Tuesday, June 13, 2017

So it Began

Talking with folk at last weekend's DieCon, I was reminded that my initiation into tabletop roleplaying seems to be atypical of most others in the OSR audience.

As a kid in the 1980's, I didn't have a an older brother or wargaming uncle (or venerable SF-fandom aunt) to show me how to throw my first d20, nor a hobby/SF/Computer/AV club to hang out with. Growing up literally isolated in the hills, I didn't have many friends to hang out with at all, so if there were kids caught up in the (by that point waning) D&D fad in my area, I never met them. What I did have though was a TV and a heedless dedication to adventure cartoons. So my introduction to "Dungeons & Dragons" was the eponymous Saturday morning show. And that show was amazing back then (actually, it still holds up pretty well even today). 

Episode 16 The City at the Edge of Midnight

Of course, though it was great entertainment, the cartoon wasn't at all good at conveying what D&D actually was. Somehow, probably general pop-culture osmosis, I got the insight that D&D was originally a game ... but at the time and at that age, "games" meant to me either boring old boardgames like Monopoly and Scrabble, or hot exciting computer games (mostly in arcades), and I had never seen Dungeons & Dragons in either of those contexts. Eventually however, I caught the right ad and I finally knew what D&D really was: a bulky squawking castle-shaped slab that you moved an adventurer around trying to find the treasure before the dragon got you and the buzzer went off.





Yes, that was what little-me thought the show (and all those D&D action figures and comics and coloring books) was based on.

But wait, it gets even goofier: the first roleplaying book I ever bought was the 1st edition Monster Manual, but only in an act of complete misapprehension. Through the 80's, parapsychology was still a fad, and "non-fiction" books listing monsters and ghosts were common, particularly illustrated ones written in list-format directed at kids like myself. So when I found the Monster Manual in a hobby shop, I took it for another encyclopedia of monsters for its own sake, albeit with spectacularly involved stat spreads (sorta like baseball cards). As for the "D&D" branding on the cover ... well, it was a time of Battlestar Galactica beach towels and Kool-Aid video games; trade dress often had nothing to do with function.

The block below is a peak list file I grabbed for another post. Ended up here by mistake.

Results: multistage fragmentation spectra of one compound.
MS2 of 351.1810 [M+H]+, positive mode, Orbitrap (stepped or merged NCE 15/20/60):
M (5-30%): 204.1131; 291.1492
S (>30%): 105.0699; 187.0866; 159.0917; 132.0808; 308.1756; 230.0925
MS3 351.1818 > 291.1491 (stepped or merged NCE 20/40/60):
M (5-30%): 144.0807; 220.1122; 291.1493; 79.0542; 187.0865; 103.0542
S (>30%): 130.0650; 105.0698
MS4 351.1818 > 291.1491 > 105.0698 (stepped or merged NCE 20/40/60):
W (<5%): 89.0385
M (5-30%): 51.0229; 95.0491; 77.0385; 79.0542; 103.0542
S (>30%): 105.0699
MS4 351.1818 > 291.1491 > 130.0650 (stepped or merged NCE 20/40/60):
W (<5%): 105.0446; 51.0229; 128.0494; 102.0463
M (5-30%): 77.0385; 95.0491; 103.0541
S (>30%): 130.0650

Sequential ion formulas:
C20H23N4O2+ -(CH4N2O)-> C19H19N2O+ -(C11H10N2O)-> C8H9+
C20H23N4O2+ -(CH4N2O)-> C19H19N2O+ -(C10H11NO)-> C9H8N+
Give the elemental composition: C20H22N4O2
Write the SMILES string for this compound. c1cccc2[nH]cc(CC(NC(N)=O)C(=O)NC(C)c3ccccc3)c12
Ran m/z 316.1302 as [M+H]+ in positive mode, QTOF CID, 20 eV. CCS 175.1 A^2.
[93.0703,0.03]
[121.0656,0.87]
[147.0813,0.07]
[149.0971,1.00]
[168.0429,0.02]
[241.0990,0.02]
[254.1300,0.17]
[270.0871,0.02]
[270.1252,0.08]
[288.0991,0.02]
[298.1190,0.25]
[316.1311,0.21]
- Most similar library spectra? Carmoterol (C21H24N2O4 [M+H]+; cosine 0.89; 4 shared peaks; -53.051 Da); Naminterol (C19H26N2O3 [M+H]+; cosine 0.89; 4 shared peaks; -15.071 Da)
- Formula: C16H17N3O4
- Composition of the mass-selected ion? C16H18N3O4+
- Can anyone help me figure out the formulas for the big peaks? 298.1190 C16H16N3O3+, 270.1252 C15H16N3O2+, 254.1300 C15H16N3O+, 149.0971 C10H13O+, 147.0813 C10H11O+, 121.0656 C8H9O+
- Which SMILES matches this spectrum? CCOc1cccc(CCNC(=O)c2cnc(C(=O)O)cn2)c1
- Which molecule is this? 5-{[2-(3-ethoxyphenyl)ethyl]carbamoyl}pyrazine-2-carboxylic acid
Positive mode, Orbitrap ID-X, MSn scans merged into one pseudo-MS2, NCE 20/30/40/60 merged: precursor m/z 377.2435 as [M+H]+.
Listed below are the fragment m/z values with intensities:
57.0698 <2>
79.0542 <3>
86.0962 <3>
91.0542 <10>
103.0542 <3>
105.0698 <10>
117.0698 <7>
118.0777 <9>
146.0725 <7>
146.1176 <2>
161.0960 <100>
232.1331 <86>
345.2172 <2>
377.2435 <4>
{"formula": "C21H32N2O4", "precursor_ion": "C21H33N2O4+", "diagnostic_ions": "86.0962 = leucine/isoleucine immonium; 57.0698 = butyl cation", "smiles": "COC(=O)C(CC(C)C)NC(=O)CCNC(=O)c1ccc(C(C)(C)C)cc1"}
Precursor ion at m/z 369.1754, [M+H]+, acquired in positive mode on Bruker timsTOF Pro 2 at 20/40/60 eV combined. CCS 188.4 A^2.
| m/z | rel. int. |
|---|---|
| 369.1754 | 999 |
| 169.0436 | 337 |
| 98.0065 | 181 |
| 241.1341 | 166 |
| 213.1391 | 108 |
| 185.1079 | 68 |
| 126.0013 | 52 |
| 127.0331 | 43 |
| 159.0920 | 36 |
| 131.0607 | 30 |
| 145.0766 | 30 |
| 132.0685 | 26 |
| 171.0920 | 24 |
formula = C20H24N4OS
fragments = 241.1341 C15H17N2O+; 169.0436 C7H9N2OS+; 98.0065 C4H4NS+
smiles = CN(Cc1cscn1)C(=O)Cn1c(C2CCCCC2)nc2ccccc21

Really, with that great cover image, it's surprising I ever got around to even reading the title.
Eventually enough clues piled up that I figured out, "oh, this is a paper & pencil version of Rogue ... and I can play it without a computer!" Like I said, I'd met computer games first, and played uncounted hours of the ASCII-dungeon game Rogue on a primordial desktop (which both gave me a head-start on a lot of D&D's concepts but a lot of incorrect notions about others).

Still prefer it over Nethack; that little dog is a pain.

Entranced by the boundless possibilities, next birthday I asked for the Red Box Basic set, much to my father's chagrin. He was distressed at my persistent interest in monsters and science fiction and fantasy, things he thought I had to grow away from in order to become a real man (he was already annoyed I'd wasted all that time on the computer playing Rogue instead of learning how to make spreadsheets). So I was disappointed but not surprised when the celebratory day came and went without the requested gift. But the next day, my mother conspiratorially handed me a brand new Red Box. She said they just forgot to bring it out with other presents, but I suspect there was a behind-the-scenes showdown and late visit to the hobby store in defiance of the old man's gruff. Thanks mom, you're the best.

So there it is, I'm a testament to successful media licensing.

Where it all started ... eventually.